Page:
which is sort of odd, when you think about it. For it means that the crowdsourced experts of Wikipedia classify one of the most renowned theoretical scientists of our age at the same remove from the general topic of philosophy as an eggplant, and closer to same than a banana, romantic love, or kiwifruit. The only random entity in our limited sample set closer to philosophy in Wikipedia’s taxonomy is author, New Atheist, and neuroscientist Sam Harris, which is also intriguing given his rejection of great swathes of the discipline in favor of a concentrated scientific reductionism. (I presume none of us will be confused by the result that Glenn Beck is several orders further removed from philosophy than a banana or kiwifruit.)

Now, I admit these are highly selective and tendentious data points, and I am sure our committed devotees of scientism and reductionism will reject them out of hand as not dispositive. However, I would note such skeptics might find their naive and touching faith somewhat shaken were they to replicate the research above themselves, for they would then find every single one of those entries leading inexorably, through no matter how many Glenn-Beckian twists and turns, straight to the core Wikipedia entries on “Knowledge” or “Natural science.” From which it is but a hop, skip, and a short jump to the realm of philosophy.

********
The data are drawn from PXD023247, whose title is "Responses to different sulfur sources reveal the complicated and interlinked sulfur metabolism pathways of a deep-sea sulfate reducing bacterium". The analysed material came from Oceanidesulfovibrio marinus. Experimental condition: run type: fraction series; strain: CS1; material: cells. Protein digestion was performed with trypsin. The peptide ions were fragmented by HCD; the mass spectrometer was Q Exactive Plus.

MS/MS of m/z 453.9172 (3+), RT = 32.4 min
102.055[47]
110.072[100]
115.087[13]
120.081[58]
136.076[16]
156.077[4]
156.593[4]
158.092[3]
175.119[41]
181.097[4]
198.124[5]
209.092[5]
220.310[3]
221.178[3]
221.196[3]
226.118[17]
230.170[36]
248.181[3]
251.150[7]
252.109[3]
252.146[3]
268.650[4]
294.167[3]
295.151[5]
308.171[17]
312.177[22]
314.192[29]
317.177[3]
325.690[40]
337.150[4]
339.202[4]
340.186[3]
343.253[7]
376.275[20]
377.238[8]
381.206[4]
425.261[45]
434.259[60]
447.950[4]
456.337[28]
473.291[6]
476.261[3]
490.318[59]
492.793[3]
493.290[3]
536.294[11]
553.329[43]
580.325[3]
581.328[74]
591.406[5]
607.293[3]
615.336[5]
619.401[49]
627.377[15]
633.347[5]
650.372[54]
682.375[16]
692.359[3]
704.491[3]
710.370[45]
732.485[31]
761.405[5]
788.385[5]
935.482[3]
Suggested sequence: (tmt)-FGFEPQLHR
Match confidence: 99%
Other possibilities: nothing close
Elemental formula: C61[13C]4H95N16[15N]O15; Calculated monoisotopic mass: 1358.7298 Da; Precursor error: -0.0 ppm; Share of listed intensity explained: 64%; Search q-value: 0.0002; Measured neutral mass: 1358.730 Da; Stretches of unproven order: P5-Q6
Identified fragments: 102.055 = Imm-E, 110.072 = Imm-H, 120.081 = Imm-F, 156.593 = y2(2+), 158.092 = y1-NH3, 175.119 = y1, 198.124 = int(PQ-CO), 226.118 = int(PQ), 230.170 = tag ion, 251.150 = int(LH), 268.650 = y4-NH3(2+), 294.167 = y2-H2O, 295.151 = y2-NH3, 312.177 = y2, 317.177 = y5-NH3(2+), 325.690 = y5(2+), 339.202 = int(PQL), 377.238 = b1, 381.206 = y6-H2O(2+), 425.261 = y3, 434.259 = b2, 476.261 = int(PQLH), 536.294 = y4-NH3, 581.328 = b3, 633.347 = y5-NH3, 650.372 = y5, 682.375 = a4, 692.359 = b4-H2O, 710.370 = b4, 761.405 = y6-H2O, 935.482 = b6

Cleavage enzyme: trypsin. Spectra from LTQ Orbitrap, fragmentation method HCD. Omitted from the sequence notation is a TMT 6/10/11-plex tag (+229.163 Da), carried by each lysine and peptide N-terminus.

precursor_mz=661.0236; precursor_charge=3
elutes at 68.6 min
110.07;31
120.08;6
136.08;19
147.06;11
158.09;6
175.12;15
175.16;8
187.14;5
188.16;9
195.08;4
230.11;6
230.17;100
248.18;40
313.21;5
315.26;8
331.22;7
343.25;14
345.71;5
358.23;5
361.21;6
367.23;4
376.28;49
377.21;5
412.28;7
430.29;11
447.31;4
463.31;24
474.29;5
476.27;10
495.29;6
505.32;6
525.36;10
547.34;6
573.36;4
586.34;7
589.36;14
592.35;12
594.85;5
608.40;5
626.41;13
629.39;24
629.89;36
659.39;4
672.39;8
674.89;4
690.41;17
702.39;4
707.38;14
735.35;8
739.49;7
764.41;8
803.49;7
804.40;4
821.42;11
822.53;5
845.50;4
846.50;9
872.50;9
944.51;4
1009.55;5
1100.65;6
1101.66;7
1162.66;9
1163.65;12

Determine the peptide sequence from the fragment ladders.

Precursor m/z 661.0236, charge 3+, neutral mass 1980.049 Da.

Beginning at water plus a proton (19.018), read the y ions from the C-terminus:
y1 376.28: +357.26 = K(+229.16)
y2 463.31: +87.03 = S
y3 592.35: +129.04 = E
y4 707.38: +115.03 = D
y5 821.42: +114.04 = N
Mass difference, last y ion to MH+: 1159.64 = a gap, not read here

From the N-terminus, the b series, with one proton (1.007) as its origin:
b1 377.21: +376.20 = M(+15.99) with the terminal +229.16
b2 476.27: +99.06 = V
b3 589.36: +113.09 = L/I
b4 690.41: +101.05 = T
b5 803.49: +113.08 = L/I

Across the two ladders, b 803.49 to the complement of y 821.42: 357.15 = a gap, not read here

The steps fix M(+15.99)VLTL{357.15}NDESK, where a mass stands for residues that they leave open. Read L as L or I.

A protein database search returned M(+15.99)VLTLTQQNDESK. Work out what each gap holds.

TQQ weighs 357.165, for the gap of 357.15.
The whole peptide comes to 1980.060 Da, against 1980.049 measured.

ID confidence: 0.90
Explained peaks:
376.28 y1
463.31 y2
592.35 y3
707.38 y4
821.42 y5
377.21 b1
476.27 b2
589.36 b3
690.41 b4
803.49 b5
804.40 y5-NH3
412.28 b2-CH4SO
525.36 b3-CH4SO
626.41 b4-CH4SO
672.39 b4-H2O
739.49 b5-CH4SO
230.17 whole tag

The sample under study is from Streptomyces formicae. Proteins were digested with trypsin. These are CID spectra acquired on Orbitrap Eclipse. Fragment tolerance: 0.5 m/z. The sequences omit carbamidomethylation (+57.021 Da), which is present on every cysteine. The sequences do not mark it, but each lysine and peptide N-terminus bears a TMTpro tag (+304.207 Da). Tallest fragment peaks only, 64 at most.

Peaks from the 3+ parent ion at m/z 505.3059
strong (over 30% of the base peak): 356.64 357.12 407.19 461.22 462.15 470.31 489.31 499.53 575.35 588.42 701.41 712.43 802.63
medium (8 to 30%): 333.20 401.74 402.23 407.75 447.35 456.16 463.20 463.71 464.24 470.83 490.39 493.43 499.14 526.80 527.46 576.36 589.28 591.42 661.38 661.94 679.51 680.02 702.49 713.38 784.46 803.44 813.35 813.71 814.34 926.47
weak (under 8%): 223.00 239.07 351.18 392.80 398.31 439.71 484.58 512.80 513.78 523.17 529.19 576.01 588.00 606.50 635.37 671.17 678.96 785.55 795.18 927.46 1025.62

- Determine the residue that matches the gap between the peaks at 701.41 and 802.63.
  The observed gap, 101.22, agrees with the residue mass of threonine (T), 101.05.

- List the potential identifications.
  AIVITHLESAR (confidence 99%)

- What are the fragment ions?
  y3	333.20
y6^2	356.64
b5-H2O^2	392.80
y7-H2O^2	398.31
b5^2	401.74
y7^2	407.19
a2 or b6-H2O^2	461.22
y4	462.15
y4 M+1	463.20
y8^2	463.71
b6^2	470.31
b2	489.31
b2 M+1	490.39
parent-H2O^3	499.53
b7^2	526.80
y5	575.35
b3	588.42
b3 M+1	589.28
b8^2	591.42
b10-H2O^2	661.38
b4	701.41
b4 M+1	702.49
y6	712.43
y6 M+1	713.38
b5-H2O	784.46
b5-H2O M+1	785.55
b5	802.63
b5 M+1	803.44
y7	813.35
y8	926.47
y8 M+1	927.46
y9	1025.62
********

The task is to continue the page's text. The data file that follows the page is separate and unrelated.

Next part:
But anyone not blinkered by their expertise should not be surprised at this result. The Wikipedia entry on Philosophy lays it out as clearly as can be:
Philosophy is the study of general and fundamental problems, such as those connected with reality, existence, knowledge, values, reason, mind, and language. Philosophy is distinguished from other ways of addressing such problems by its critical, generally systematic approach and its reliance on rational argument.
Philosophy is a foundational discipline, which underlies and transcends all forms of human knowledge, including that practiced by petty intellectual tyrants swanning about in lab coats. To claim that science does not depend upon philosophy, in at least an epistemological sense, is to claim that science stands outside the realm of human knowledge and thought itself. That it cannot be judged, analyzed, criticized, or challenged except on its own terms and with its own tools.

Which strikes me, at least, as a remarkably stupid and unempirical thing to say.1

Related reading:
A Foolish Consistency (February 5, 2014)
Our Glassy Essence (October 17, 2013)

1 The cleverer among you might object to this semi-serious diatribe with two points. First, the nature of Wikipedia begs the question, since its own editing conventions encourage article authors to set the stage for each entry with foundational definitions; that is, defining entities and concepts in the most general terms and context. In other words, the structure of Wikipedia itself is foundational and hence, in a very deep sense, philosophical. Therefore, linking down through foundational statements should naturally lead to the core concept of philosophy. Wikipedia itself is a form of philosophy. To which I answer: Correct. You have confirmed my concluding remarks. Second, you might say Messrs. Hawking and Harris’s structural Wikipedian proximity to philosophy shows that in fact they are offering their own form of philosophy. To which I again answer: Correct. That they are, but they themselves deny it. Who’s a blinkered idiot now?